DA ARMnimatronic

Our goal is to create a realistic looking arm snap due to a malevolent force consuming the owner of the arm’s body. Now of course visual effects and a green screen could do wonders for us, but we want whoever is watching our effect to feel so uncomfortable it’s as if their own arm is breaking. We plan on achieving this by having a silicone arm cast rip open and snap caused by an animatronic hidden beneath the skin of our arm cast to achieve a more lifelike snap.

Sketch of my purposed animatonic

The animatronic will simulate two bones being snapped in any direction we choose. The four blue oval shaped objects in the figure above, or the bones as I will refer to them, will be able to move in any direction (North, South, East, West, Northeast, Northwest, Southeast, and Southwest). This will be achieved by having each of he two oval shaped bone pieces closer to the elbow attached to one side of the left and right universal joints (described in figure below). This side will be move freely whereas the other side of the universal joint will be fixed to something like a wooden block. The side that can move freely has an L shaped 3-D printed object with a hole on each side of the L. One end of a rod is loosely attached to each hole and the other end of the rod is loosely attached to a servo motor. The rods are loosely attached so that the servo motor can push the rod more effectively. Each bone will have two servo motors each. One motor will push/pull left/right and the other motor will push/pull up/down. When both motors are moving at the same time, the bone can move in any direction besides backwards.

This is a simulation of how the universal joints can rotate. Our version has one side fixed leaving the other side to rotate freely in any direction.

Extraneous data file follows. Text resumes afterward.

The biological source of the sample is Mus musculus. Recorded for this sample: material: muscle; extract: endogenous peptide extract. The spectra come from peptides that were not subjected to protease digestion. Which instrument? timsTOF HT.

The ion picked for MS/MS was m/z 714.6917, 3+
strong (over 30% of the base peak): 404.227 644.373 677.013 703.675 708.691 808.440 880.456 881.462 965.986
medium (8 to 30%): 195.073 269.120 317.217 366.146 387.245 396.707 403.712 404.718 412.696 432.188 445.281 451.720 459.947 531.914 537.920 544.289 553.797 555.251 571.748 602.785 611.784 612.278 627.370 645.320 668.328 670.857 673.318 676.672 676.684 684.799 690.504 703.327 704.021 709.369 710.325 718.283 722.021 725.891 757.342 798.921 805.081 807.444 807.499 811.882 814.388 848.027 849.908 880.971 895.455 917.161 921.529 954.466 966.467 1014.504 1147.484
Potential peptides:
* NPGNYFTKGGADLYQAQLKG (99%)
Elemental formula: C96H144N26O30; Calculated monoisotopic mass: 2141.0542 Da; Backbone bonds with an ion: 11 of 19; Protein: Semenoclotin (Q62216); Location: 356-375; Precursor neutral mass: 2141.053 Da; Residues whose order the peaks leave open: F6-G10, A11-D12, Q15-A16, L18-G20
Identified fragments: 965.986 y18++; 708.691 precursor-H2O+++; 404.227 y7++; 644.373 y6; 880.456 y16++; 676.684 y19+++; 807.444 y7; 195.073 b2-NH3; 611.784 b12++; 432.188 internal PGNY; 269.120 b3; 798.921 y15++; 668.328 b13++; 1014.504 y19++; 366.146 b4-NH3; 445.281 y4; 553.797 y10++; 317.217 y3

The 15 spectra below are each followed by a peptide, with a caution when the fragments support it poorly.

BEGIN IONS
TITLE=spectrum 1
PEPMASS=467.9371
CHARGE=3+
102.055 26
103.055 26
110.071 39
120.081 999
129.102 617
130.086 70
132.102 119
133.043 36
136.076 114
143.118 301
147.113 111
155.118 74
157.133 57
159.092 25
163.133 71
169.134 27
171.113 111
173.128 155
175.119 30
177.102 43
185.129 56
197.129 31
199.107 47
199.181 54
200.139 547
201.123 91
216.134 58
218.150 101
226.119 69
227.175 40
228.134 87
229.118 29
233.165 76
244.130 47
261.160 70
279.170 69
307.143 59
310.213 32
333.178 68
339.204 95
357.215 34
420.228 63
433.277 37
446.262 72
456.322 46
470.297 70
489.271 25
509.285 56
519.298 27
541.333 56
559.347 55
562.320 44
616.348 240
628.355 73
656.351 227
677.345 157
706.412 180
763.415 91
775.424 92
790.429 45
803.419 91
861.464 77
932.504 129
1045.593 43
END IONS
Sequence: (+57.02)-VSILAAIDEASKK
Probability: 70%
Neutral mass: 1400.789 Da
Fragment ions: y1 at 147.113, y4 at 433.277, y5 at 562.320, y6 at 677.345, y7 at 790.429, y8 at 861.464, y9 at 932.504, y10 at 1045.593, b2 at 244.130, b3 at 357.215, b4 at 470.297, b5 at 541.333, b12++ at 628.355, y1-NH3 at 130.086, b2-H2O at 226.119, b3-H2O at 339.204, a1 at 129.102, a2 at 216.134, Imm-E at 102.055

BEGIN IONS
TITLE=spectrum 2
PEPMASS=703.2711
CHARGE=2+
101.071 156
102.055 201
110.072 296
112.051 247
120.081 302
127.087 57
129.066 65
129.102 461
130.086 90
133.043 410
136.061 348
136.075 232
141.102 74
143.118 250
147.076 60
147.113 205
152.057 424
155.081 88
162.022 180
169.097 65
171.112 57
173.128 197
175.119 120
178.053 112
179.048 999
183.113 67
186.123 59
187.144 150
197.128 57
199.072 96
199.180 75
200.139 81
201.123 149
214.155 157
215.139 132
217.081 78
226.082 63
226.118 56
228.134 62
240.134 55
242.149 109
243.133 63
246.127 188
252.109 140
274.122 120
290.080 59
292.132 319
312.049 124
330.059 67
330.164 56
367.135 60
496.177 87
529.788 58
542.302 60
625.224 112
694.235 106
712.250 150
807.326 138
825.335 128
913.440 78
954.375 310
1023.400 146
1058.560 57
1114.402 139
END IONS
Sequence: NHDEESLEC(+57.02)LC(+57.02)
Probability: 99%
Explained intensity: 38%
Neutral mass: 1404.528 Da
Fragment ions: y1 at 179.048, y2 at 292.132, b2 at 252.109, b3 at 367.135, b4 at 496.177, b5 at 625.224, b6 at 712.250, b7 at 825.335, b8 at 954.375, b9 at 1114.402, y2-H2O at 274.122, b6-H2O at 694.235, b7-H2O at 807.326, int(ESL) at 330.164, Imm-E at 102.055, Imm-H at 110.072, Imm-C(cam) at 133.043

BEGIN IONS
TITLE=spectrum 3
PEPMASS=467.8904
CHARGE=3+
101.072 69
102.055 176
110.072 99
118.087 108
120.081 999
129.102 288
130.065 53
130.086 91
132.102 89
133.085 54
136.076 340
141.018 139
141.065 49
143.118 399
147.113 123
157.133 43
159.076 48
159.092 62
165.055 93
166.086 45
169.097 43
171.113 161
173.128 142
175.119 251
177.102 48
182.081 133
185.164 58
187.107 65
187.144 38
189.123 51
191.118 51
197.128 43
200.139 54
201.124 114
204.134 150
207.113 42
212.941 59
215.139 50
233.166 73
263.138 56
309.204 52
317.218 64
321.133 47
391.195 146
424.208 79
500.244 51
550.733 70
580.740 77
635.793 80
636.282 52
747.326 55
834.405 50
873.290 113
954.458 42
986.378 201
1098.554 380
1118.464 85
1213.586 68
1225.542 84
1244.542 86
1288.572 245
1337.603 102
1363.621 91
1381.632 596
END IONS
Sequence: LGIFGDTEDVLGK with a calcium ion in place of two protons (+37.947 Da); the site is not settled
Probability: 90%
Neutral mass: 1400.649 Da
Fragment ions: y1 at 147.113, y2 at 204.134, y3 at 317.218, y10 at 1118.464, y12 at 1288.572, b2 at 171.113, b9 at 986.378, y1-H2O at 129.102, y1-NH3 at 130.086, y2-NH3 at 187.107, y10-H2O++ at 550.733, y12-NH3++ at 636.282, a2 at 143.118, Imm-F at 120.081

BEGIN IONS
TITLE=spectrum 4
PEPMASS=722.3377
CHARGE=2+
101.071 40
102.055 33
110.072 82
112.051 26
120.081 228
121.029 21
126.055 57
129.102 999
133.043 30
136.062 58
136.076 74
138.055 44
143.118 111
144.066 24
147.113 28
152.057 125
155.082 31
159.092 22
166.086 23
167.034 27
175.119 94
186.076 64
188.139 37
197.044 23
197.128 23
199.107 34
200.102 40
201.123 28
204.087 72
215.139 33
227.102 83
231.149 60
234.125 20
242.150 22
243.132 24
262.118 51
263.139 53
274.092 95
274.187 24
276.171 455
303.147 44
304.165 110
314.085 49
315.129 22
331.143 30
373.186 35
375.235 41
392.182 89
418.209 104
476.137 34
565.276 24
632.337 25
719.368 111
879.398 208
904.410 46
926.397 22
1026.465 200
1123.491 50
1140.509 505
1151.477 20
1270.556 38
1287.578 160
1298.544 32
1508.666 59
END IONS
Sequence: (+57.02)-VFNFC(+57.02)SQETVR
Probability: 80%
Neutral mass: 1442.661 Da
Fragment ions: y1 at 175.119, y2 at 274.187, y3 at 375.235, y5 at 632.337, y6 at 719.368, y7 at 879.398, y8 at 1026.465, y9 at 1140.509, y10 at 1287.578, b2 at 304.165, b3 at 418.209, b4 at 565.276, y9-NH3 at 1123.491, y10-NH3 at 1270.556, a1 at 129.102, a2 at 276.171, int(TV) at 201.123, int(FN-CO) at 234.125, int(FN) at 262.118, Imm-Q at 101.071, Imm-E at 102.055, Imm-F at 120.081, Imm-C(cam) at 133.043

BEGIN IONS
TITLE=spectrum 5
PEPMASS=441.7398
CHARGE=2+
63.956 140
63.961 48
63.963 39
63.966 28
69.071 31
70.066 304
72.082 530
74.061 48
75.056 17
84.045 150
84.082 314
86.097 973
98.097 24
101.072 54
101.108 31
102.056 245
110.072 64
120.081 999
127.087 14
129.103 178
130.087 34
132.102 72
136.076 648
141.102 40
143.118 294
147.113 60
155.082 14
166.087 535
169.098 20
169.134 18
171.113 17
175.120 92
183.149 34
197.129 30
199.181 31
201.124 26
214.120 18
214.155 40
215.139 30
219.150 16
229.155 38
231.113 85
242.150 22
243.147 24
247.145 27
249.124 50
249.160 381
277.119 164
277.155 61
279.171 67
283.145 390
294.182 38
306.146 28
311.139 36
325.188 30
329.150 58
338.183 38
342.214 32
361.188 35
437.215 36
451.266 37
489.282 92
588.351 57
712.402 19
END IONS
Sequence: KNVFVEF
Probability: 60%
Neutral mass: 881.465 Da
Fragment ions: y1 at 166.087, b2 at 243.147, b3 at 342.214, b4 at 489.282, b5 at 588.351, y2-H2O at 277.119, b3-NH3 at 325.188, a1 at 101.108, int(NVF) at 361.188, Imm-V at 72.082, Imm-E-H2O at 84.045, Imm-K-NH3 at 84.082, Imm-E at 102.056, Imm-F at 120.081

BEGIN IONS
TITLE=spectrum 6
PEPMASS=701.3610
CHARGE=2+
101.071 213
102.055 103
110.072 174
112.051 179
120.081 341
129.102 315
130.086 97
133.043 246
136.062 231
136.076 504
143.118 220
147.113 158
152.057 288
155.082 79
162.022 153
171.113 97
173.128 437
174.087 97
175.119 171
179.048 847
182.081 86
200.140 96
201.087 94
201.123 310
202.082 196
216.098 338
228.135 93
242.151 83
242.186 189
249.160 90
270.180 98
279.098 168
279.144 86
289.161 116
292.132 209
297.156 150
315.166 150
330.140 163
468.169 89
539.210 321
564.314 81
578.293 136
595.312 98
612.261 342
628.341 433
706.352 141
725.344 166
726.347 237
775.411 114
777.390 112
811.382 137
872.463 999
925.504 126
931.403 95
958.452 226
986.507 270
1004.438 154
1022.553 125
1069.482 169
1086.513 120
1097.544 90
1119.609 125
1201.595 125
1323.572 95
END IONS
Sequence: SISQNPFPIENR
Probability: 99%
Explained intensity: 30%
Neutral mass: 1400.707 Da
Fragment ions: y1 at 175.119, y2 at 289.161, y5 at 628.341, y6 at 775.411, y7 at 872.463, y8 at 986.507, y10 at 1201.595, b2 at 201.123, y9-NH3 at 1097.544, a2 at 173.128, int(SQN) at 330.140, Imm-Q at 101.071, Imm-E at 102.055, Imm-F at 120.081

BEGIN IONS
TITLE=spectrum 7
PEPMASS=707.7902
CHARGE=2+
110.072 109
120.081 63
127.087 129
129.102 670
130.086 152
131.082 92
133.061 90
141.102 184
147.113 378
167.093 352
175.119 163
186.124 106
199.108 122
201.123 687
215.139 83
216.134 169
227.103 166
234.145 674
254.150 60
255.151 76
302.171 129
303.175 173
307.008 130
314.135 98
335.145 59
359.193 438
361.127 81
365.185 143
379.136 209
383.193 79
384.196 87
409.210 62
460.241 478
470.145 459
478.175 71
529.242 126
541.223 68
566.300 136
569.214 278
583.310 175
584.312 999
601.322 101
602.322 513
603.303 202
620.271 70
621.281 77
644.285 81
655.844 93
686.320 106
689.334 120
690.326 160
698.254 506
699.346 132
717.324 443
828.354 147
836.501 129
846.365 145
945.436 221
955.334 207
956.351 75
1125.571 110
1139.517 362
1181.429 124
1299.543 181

The other side of the blue oval shape closer to the elbow is loosely tied to one side of the other blue oval on the same side. This is so that the oval controlled by the servo motors can control the other oval not connected to the servos. For example, when the servo oval is pulled up, the attached side of the other oval will move up as well. The other side of the oval not controlled by the servo motors is attached to one side of a universal joint so that it too can move freely. The other side of that universal joint will stay fixed to another wooden block or something.

This is an example of an instance of the animatronic moving. The oval controlled by servos closer to the elbow will puppet the other oval and move it. This multi-directional animatronic can give us the freedom to snap the arm in any direction we want so we can see what looks best.

Our chosen material for the bones was originally ABS plastic from a 3-D printer but it would have too much of our time to wait for each oval to finish printing. Instead, we are going with a wooden dowel we shaped to be round to roll along the attached bone piece that is also rounded. This saves us so much time while also keeping the bone strong. The universal joints will be 3-D printed to save us some money. I designed them myself and I used them in the past so I know they work. The servo motors will be standard high torque servos so they can push the thick silicone skin. The servo motors will be controlled by an Arduino. For my next post, I will show how to use an Arduino to control servo motors, sensors, LEDs, sound, etc.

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